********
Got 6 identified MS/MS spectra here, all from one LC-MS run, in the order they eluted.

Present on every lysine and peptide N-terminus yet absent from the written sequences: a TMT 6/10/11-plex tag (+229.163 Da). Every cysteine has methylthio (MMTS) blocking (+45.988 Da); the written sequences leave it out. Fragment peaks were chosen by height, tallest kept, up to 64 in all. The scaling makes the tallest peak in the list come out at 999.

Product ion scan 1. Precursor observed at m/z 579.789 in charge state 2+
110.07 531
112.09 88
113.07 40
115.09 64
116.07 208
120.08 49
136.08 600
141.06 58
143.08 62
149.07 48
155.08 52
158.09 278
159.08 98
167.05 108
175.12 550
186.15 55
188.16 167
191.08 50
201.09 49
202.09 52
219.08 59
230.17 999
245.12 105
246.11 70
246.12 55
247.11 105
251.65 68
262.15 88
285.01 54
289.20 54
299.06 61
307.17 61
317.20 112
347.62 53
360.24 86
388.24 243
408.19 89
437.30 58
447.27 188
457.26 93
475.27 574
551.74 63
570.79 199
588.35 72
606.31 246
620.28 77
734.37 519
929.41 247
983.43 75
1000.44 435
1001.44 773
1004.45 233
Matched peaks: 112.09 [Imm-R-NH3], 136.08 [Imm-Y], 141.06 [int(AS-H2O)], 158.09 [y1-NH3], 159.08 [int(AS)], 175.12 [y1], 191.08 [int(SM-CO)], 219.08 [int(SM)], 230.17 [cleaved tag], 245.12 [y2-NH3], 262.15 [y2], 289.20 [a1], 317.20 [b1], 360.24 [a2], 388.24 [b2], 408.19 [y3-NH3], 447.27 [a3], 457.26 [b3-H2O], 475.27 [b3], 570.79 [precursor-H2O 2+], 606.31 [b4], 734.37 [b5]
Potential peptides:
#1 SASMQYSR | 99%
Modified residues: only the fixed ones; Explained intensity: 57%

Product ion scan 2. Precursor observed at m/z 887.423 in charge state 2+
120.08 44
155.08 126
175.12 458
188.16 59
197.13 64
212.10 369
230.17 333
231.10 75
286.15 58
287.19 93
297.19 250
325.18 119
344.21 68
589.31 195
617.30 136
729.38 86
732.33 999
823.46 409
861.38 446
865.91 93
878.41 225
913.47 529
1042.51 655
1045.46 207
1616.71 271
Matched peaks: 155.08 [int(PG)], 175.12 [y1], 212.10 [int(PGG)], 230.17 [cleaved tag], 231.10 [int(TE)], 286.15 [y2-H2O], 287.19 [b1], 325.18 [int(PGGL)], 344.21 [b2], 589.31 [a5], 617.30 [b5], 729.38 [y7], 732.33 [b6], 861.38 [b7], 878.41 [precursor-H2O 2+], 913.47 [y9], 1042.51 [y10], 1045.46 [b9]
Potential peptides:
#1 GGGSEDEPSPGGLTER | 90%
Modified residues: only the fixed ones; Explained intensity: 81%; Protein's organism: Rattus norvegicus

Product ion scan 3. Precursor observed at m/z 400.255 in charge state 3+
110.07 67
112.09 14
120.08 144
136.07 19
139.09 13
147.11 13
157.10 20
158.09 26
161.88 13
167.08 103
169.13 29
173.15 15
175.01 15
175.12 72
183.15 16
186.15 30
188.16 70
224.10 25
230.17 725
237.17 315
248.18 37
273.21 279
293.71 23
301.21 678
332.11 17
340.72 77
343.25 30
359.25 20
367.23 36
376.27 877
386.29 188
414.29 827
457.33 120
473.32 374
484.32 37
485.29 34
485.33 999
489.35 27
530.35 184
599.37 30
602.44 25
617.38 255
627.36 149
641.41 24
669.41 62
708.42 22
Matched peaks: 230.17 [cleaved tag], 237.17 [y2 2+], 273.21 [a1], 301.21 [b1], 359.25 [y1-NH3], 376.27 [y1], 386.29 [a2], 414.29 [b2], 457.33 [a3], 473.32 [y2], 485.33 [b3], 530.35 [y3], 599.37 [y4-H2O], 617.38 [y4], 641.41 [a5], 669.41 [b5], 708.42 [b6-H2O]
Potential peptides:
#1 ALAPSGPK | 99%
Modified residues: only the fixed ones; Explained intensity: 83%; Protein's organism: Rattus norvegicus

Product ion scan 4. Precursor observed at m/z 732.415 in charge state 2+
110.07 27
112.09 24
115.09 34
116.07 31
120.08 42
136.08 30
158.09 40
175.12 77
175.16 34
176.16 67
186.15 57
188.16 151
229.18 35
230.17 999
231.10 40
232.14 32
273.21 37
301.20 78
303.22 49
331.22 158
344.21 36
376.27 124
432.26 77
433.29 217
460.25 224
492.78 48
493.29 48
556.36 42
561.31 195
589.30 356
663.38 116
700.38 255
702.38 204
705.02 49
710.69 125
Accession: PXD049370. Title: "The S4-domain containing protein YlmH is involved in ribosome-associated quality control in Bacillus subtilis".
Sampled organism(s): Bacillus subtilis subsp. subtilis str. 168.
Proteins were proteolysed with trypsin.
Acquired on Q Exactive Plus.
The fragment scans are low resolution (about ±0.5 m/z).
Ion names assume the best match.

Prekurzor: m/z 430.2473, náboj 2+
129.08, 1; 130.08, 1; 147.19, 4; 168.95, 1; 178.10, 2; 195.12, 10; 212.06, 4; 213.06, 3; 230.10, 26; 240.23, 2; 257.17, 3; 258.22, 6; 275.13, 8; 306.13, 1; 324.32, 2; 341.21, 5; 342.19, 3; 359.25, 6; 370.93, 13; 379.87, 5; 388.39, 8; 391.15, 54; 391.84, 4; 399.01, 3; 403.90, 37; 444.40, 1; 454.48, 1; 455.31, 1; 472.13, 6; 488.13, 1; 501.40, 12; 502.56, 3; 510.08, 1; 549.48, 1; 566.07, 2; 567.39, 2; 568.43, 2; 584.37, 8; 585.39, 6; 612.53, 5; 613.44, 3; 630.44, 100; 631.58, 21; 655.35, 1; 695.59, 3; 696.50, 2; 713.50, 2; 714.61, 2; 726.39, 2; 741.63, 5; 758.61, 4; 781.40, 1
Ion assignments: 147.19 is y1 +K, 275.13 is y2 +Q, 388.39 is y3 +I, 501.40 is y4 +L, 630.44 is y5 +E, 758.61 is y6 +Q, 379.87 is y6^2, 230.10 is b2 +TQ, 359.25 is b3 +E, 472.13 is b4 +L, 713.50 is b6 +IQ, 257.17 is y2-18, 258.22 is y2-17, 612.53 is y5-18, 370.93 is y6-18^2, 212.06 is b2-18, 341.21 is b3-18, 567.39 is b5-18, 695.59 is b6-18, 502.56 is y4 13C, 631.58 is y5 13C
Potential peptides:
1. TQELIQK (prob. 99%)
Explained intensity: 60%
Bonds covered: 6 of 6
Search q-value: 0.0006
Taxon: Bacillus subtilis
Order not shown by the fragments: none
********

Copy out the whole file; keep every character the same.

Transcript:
Got 6 identified MS/MS spectra here, all from one LC-MS run, in the order they eluted.

Present on every lysine and peptide N-terminus yet absent from the written sequences: a TMT 6/10/11-plex tag (+229.163 Da). Every cysteine has methylthio (MMTS) blocking (+45.988 Da); the written sequences leave it out. Fragment peaks were chosen by height, tallest kept, up to 64 in all. The scaling makes the tallest peak in the list come out at 999.

Product ion scan 1. Precursor observed at m/z 579.789 in charge state 2+
110.07 531
112.09 88
113.07 40
115.09 64
116.07 208
120.08 49
136.08 600
141.06 58
143.08 62
149.07 48
155.08 52
158.09 278
159.08 98
167.05 108
175.12 550
186.15 55
188.16 167
191.08 50
201.09 49
202.09 52
219.08 59
230.17 999
245.12 105
246.11 70
246.12 55
247.11 105
251.65 68
262.15 88
285.01 54
289.20 54
299.06 61
307.17 61
317.20 112
347.62 53
360.24 86
388.24 243
408.19 89
437.30 58
447.27 188
457.26 93
475.27 574
551.74 63
570.79 199
588.35 72
606.31 246
620.28 77
734.37 519
929.41 247
983.43 75
1000.44 435
1001.44 773
1004.45 233
Matched peaks: 112.09 [Imm-R-NH3], 136.08 [Imm-Y], 141.06 [int(AS-H2O)], 158.09 [y1-NH3], 159.08 [int(AS)], 175.12 [y1], 191.08 [int(SM-CO)], 219.08 [int(SM)], 230.17 [cleaved tag], 245.12 [y2-NH3], 262.15 [y2], 289.20 [a1], 317.20 [b1], 360.24 [a2], 388.24 [b2], 408.19 [y3-NH3], 447.27 [a3], 457.26 [b3-H2O], 475.27 [b3], 570.79 [precursor-H2O 2+], 606.31 [b4], 734.37 [b5]
Potential peptides:
#1 SASMQYSR | 99%
Modified residues: only the fixed ones; Explained intensity: 57%

Product ion scan 2. Precursor observed at m/z 887.423 in charge state 2+
120.08 44
155.08 126
175.12 458
188.16 59
197.13 64
212.10 369
230.17 333
231.10 75
286.15 58
287.19 93
297.19 250
325.18 119
344.21 68
589.31 195
617.30 136
729.38 86
732.33 999
823.46 409
861.38 446
865.91 93
878.41 225
913.47 529
1042.51 655
1045.46 207
1616.71 271
Matched peaks: 155.08 [int(PG)], 175.12 [y1], 212.10 [int(PGG)], 230.17 [cleaved tag], 231.10 [int(TE)], 286.15 [y2-H2O], 287.19 [b1], 325.18 [int(PGGL)], 344.21 [b2], 589.31 [a5], 617.30 [b5], 729.38 [y7], 732.33 [b6], 861.38 [b7], 878.41 [precursor-H2O 2+], 913.47 [y9], 1042.51 [y10], 1045.46 [b9]
Potential peptides:
#1 GGGSEDEPSPGGLTER | 90%
Modified residues: only the fixed ones; Explained intensity: 81%; Protein's organism: Rattus norvegicus

Product ion scan 3. Precursor observed at m/z 400.255 in charge state 3+
110.07 67
112.09 14
120.08 144
136.07 19
139.09 13
147.11 13
157.10 20
158.09 26
161.88 13
167.08 103
169.13 29
173.15 15
175.01 15
175.12 72
183.15 16
186.15 30
188.16 70
224.10 25
230.17 725
237.17 315
248.18 37
273.21 279
293.71 23
301.21 678
332.11 17
340.72 77
343.25 30
359.25 20
367.23 36
376.27 877
386.29 188
414.29 827
457.33 120
473.32 374
484.32 37
485.29 34
485.33 999
489.35 27
530.35 184
599.37 30
602.44 25
617.38 255
627.36 149
641.41 24
669.41 62
708.42 22
Matched peaks: 230.17 [cleaved tag], 237.17 [y2 2+], 273.21 [a1], 301.21 [b1], 359.25 [y1-NH3], 376.27 [y1], 386.29 [a2], 414.29 [b2], 457.33 [a3], 473.32 [y2], 485.33 [b3], 530.35 [y3], 599.37 [y4-H2O], 617.38 [y4], 641.41 [a5], 669.41 [b5], 708.42 [b6-H2O]
Potential peptides:
#1 ALAPSGPK | 99%
Modified residues: only the fixed ones; Explained intensity: 83%; Protein's organism: Rattus norvegicus

Product ion scan 4. Precursor observed at m/z 732.415 in charge state 2+
110.07 27
112.09 24
115.09 34
116.07 31
120.08 42
136.08 30
158.09 40
175.12 77
175.16 34
176.16 67
186.15 57
188.16 151
229.18 35
230.17 999
231.10 40
232.14 32
273.21 37
301.20 78
303.22 49
331.22 158
344.21 36
376.27 124
432.26 77
433.29 217
460.25 224
492.78 48
493.29 48
556.36 42
561.31 195
589.30 356
663.38 116
700.38 255
702.38 204
705.02 49
710.69 125
Accession: PXD049370. Title: "The S4-domain containing protein YlmH is involved in ribosome-associated quality control in Bacillus subtilis".
Sampled organism(s): Bacillus subtilis subsp. subtilis str. 168.
Proteins were proteolysed with trypsin.
Acquired on Q Exactive Plus.
The fragment scans are low resolution (about ±0.5 m/z).
Ion names assume the best match.

Prekurzor: m/z 430.2473, náboj 2+
129.08, 1; 130.08, 1; 147.19, 4; 168.95, 1; 178.10, 2; 195.12, 10; 212.06, 4; 213.06, 3; 230.10, 26; 240.23, 2; 257.17, 3; 258.22, 6; 275.13, 8; 306.13, 1; 324.32, 2; 341.21, 5; 342.19, 3; 359.25, 6; 370.93, 13; 379.87, 5; 388.39, 8; 391.15, 54; 391.84, 4; 399.01, 3; 403.90, 37; 444.40, 1; 454.48, 1; 455.31, 1; 472.13, 6; 488.13, 1; 501.40, 12; 502.56, 3; 510.08, 1; 549.48, 1; 566.07, 2; 567.39, 2; 568.43, 2; 584.37, 8; 585.39, 6; 612.53, 5; 613.44, 3; 630.44, 100; 631.58, 21; 655.35, 1; 695.59, 3; 696.50, 2; 713.50, 2; 714.61, 2; 726.39, 2; 741.63, 5; 758.61, 4; 781.40, 1
Ion assignments: 147.19 is y1 +K, 275.13 is y2 +Q, 388.39 is y3 +I, 501.40 is y4 +L, 630.44 is y5 +E, 758.61 is y6 +Q, 379.87 is y6^2, 230.10 is b2 +TQ, 359.25 is b3 +E, 472.13 is b4 +L, 713.50 is b6 +IQ, 257.17 is y2-18, 258.22 is y2-17, 612.53 is y5-18, 370.93 is y6-18^2, 212.06 is b2-18, 341.21 is b3-18, 567.39 is b5-18, 695.59 is b6-18, 502.56 is y4 13C, 631.58 is y5 13C
Potential peptides:
1. TQELIQK (prob. 99%)
Explained intensity: 60%
Bonds covered: 6 of 6
Search q-value: 0.0006
Taxon: Bacillus subtilis
Order not shown by the fragments: none